The promise of the Brown versus the Board of Education case was to improve educational conditions and job opportunities for African Americans at the time. "It is uncertain whether the Supreme Court meant its decision to be limited to the physical relocation of human bodies to achieve desegregation, or to imply that the mere presence of African Americans and European Americans in the same schools was sufficient to accomplish equal educational opportunities" (Gay, Geneva 2004). What ensued after the decision was a rash of violent interactions as African American students were bused from their school districts to all white schools. The goal of the decision was to improve the conditions that African American students went to school in, but inevitably they were made worst.

Although the physical violence of school integration is over, a larger more pertinent issue has failed to be addressed. The "major oversight in the Brown decision was the failure to address curriculum and instruction" (Gay, Geneva 2004). Curriculum and Instruction is the very foundation through which ideas and principle are passed down from generation to generation. It is commonly known that the ideas and perceptions of the parents are usually passed down to their progeny. This idea is also true in education.

The American Education system was developed from the middle-class European American lifestyle. The idea behind this system, as with all systems of education, is to instruct their children in how to perform in their society. Vacca refers to this system of education as a 'monoculture,' "a culture that is rooted in European American beliefs, standards, and values" (Vacca, Richard & Vacca, JoAnne, 2007). The problem with this system is that it does not reflect the values, standards and beliefs of people who are not representing the European ethnic group. Students representing other ethnic groups usually find themselves disenfranchised because they do not represent the culture that they are being instructed in. Often the expectation, as taught to teachers upon entering the school system, to instruct these students in how to perform in this European American system of education. This often causes these students to lose their cultural identity.

It is thought that "the changing demographics of the U.S. population which had always been multicultural but was becoming even more so, seemed to make a compelling case for a more inclusive curriculum" (Rothenberg, Paula 2007). What was developed was a system of pacification. Students of diverse ethnic backgrounds often find remnants of their culture instituted into various events; e.g. cultural days, using rap in the classroom, ethnic foods in the cafeteria, etc. The fundamental problem with this approach is that it does not address what the students are being taught and how it is being taught to them. If everything being taught is based on "the narrowly white, male, Eurocentric, privileged perspective," then how can a person who happens not to represent that description find connection to the material that is being taught to them (Rothenberg, Paula 2007).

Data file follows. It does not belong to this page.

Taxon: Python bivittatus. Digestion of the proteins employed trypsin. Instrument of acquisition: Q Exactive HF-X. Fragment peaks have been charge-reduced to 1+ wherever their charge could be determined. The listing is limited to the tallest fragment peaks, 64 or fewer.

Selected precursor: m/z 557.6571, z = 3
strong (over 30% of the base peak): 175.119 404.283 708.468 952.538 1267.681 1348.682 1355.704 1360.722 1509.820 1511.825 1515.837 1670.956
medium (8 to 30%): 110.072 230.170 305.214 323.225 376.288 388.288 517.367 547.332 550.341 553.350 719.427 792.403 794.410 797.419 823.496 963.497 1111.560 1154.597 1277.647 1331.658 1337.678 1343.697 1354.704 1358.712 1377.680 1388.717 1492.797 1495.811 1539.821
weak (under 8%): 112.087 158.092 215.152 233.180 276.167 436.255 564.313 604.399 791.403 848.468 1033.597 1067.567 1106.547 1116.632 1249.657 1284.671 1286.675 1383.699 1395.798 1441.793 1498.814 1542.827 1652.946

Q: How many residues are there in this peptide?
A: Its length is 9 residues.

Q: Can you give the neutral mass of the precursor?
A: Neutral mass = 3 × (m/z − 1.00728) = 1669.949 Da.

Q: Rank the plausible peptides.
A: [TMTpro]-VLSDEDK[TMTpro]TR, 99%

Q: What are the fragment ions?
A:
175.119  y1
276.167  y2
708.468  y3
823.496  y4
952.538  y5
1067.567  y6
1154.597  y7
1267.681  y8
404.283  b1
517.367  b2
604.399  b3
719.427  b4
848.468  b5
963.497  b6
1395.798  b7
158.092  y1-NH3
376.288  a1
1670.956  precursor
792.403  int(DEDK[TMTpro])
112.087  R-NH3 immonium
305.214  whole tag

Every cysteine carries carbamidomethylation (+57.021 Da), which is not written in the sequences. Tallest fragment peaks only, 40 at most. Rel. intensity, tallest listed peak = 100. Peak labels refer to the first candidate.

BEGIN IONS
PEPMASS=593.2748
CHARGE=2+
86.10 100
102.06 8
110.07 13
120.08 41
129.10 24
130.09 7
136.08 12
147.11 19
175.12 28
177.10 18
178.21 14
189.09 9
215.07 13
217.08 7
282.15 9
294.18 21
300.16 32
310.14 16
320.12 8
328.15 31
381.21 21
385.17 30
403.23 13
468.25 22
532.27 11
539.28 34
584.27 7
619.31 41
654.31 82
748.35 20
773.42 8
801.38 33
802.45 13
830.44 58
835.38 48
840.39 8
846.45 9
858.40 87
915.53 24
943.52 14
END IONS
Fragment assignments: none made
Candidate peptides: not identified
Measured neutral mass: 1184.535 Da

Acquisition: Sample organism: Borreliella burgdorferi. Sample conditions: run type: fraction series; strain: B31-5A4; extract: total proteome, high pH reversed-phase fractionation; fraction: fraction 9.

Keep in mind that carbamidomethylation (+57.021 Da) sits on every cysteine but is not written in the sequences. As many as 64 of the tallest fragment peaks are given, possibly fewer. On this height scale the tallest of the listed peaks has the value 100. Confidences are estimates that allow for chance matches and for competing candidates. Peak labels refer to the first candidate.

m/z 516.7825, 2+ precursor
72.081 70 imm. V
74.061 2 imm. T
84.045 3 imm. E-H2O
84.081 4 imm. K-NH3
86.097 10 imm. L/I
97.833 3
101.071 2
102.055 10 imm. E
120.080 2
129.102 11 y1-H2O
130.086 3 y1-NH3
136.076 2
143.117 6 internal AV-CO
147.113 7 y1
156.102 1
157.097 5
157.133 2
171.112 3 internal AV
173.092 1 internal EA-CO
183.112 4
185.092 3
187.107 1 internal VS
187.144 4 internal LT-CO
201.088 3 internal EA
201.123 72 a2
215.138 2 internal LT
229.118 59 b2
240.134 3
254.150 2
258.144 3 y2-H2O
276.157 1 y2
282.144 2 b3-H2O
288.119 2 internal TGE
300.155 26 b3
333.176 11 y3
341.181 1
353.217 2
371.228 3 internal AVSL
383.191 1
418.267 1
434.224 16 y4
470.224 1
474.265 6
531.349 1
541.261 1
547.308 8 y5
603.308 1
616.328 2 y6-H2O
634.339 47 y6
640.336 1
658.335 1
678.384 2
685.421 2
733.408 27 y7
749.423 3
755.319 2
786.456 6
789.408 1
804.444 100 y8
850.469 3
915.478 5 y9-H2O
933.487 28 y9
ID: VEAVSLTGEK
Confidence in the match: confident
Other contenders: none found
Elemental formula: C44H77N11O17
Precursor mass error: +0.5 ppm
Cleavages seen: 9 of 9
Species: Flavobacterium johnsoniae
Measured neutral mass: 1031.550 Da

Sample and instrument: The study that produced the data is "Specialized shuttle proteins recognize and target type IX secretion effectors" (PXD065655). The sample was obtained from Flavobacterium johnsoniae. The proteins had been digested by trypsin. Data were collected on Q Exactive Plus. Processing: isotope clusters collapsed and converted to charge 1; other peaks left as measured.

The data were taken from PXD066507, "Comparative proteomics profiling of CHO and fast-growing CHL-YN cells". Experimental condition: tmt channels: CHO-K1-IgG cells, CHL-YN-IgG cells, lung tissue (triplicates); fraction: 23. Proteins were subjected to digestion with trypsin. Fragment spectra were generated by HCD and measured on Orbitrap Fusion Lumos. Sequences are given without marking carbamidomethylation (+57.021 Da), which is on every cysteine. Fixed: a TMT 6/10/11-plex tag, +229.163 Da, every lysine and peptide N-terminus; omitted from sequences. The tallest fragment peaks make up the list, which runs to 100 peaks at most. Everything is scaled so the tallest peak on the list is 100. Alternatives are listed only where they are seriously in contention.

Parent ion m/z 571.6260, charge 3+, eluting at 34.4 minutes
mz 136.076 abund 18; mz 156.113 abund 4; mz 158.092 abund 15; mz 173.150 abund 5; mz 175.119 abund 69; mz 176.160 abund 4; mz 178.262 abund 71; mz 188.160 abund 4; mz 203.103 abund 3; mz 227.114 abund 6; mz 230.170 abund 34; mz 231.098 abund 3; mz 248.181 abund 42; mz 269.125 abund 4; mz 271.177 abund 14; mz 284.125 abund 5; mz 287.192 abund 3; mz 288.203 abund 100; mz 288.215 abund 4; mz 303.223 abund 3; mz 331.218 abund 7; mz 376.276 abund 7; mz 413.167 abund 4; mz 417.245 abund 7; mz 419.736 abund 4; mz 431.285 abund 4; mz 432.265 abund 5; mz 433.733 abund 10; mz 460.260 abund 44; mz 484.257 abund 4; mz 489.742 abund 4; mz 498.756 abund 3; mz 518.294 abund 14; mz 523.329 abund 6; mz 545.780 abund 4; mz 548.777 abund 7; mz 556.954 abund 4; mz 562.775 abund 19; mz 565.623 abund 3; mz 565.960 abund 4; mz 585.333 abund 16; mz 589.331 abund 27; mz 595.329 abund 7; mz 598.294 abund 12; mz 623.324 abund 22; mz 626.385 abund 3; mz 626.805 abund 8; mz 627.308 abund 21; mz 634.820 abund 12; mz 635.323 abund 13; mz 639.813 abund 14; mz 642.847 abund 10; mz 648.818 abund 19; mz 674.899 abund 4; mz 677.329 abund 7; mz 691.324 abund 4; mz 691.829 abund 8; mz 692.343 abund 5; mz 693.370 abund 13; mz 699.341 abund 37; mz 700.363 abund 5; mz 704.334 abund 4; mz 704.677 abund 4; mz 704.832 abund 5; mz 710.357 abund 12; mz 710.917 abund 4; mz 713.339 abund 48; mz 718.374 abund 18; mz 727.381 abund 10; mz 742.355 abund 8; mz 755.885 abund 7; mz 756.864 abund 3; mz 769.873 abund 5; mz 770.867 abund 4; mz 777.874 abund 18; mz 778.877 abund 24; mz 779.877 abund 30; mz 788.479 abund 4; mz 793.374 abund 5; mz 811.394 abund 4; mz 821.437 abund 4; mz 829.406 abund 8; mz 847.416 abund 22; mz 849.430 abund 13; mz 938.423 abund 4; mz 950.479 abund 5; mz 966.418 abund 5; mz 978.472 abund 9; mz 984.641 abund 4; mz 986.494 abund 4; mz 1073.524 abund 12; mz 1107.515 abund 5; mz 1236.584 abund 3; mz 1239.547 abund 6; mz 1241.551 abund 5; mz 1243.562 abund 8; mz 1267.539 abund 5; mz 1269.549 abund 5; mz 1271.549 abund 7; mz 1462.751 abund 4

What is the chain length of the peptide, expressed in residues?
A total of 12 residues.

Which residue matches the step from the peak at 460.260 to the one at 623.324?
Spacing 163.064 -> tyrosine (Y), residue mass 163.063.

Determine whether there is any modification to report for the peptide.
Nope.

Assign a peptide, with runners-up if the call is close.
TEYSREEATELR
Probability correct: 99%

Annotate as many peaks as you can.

A student's ability to connect and relate to instruction material is based on the cultural context to which that material is addressing. Can that particular student activate prior knowledge based on his or her cultural background? It is important for an instructor to understand that all information disseminated in classroom instruction should be delivered in a way sensitive to the cultural needs of the students and "keep in mind the cultures that relate to socioeconomic status" (Vacca & Vacca, 2007). It is important to understand the effects of socioeconomic status, because of the huge increase of students entering the school system from a low socioeconomic background. "Many school districts nationwide are experiencing rapid growth in the number of students of color, culturally and linguistically diverse students, and students from low-income families" (Howard, Gary 2007).

The largest population of diverse students is represented by low income families. Students who represent this population can be from any ethnic background. Though they represent different cultural contexts, these students tend to have striking similarities. These students often live in inadequate housing. They often do not have adequate utilities. And can sometimes suffer from malnutrition. Working with students under these parameters is often a challenged. They do not understand the middle-class European American lifestyle, and they are often distracted from learning because of their unfulfilled basic needs. As schools work to fulfill some of these basic needs, they are now faced with an even more pressing challenge. The challenge instituted by the implementation of President Bush's No Child Left Behind policy.

The No Child Left Behind "legislation requires states to test all pupils in grades three to eight and to identify schools as 'in need of improvement' if students in certain subgroups (racial minority, economic level, English fluency, and special education) do not either reach minimum standards or show improvement over time" (Boser, Ulrich 2003). Because of this new legislation, schools are now being targeted to improve their education standards. "While states have long targeted low-performing urban schools for improvement, suburban schools with high overall test scores and pockets of racial and economic diversity are only now coming under the reform microscope" (Boser, Ulrich 2003). This legislation is another attempt by the federal government to correct the learning ambiguities found in the education system.